BMHOF Class of 2013
Ed Supple is a musician who, partly through circumstance and partly by design, has had a long career “under the radar” in the music business.
At a very young age, Ed was teaching himself to play guitar. Times being what they were, there were very few resources for a young man to learn to play guitar. Supple never had the benefit of what is available today. Facebook, Myspace and YouTube didn’t exist. You couldn’t tape a TV show and watch a guy’s hands over and over, or go find it on YouTube. He learned how to play from watching people onstage and meeting and talking to other performers around him.
Ed’s older brother also loved music and had a paper-route that funded their ever-growing record collection. Living in Niagara Falls, New York he and his brother would walk across the bridge to Canada with their paper route money and buy British imports not available in the US. Even in his early years of listening to music he was hearing the connections between types of music rather than the differences.
Ed and his brother also went to see as many live shows as they could. One moment that Ed will be forever grateful was getting to meet Jimi Hendrix after a show. Ed spoke with him for a few minutes and shook his hand. When Ed currently talks with young players he tells them this story and shakes their hand, which makes for some wide-eyed, happy and inspired kids.
Ed took lessons at different times from truly great players. He began developing formidable right and left-hand techniques by the time he pursued more formal training with Lenny Breau, Tony DiCaprio and Ted Greene, among others. They inspired him to develop these unique approaches further, including the five-finger, right-hand “Suppling” technique named for him.
During the 1960’s, Niagara Falls and the surrounding Western New York area produced some really fine guitar players, many of whom left the area for successful careers in Los Angeles. One of those players was Tommy Tedesco; a studio player and member of the group of session players known as the “Wrecking Crew”. Ed met Tommy through family and friends at a time when he was young and forming his own ideas about his musical career. Through Tommy, Ed learned that there was a side of making music that didn’t involve the high profile andpressure of being a front man. Tedesco also taught him the art of survival under the microscope of an LA studio long before Ed had made his move to LA.
Wanting to learn as much as he could about the financial and marketing side of the music industry, Ed took a job in the retail end that gave him access to all styles of music.On the upside, he often heard records that were either very limited in their release or never officially released to the public. On the downside, he saw that the people making the decisions were destroying the music itself in favor of creating “stars”. Along with the lessons learned from Tommy Tedesco, this experience influenced his decision to pursue music in a low-profile way. He didn’t want to be a “rock star” if it required him to work under the terms he saw before him in the business.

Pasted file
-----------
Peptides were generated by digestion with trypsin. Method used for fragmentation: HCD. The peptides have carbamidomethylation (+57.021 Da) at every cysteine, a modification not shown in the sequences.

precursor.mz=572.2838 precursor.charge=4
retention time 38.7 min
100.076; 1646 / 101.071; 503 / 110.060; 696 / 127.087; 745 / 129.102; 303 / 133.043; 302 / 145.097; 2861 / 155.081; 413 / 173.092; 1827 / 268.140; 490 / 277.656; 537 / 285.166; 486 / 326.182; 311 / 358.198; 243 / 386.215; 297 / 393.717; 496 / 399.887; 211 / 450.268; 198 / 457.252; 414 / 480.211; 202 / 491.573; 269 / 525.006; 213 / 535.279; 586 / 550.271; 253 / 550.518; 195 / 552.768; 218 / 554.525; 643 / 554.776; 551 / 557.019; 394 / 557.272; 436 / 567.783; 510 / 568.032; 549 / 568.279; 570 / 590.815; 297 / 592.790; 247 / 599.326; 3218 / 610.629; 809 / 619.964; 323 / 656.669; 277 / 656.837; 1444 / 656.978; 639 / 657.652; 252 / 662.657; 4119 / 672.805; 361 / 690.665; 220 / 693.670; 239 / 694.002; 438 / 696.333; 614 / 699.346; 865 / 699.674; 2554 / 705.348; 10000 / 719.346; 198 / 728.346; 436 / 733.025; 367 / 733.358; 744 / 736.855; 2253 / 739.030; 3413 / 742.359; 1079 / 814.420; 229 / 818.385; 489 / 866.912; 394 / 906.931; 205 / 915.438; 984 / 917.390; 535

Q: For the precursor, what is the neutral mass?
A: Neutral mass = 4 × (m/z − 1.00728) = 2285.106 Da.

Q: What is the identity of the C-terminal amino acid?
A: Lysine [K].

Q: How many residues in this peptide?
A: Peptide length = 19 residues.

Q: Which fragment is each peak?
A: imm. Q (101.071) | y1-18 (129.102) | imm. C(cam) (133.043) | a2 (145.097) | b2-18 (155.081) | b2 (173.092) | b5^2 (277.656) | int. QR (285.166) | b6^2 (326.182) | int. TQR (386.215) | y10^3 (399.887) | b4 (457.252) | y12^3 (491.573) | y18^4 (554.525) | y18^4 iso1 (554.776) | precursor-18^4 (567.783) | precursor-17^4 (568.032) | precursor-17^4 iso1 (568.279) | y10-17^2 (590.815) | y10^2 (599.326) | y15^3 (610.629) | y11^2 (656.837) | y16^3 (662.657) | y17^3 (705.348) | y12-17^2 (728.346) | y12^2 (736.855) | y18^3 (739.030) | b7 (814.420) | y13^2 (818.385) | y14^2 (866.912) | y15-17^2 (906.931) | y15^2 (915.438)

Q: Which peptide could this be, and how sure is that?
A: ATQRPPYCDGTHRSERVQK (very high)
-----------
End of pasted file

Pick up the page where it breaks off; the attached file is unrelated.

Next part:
He would make the move to LA and become a full-time musician.Once there he forged his own path and became an accomplished and sought-after session player.His ability to master different musical styles and learn songs quickly allowed Ed to join a largely unknown sub-set of players who did “ghost sessions” in the studio for well-known acts. These guitarists tend to be unheralded heroes who ply their trade behind a curtain of anonymity. If you listened to the radio from the eighties through the present you have heard his work.These ghost sessions also went as far as live performance. If a player couldn’t make the call onstage,and if Ed resembled the player closely enough, he would be called to make the gig happen.
After so much behind the scenes work, Ed decided he needed to begin building a body of work under his own name. Something Tommy Tedesco told him years ago still rings true. He said “You look like Led Zeppelin, but you can play like Joe Pass.” Even those closest to Ed didn’t know about his ghost work. Just as he was starting to embark on his own career he had to put it on hold to provide care for a seriously ill family member. What was initially going to be a short hiatus of a year or two, turned into almost a decade. For all practical purposes, Ed Supple had disappeared from the music business.
Ed is currently working on several projects and bringing his playing to the forefront. Few people have heard the songs he has written or have had the privilege of seeing him perform his “Suppling” technique live. He is looking forward to changing that. When asked about his induction in the Buffalo Music Hall of Fame, he responded“It’s great, I’m pretty happy to be put in with all these people who inspired me. To be thrust in among them is quite an honor.”
Editor's Note: Ed Supple was in a major car accident and suffered injuries as reult of the crash. A fundraiser for Ed will be held on November 15, 2015 - please click here for more information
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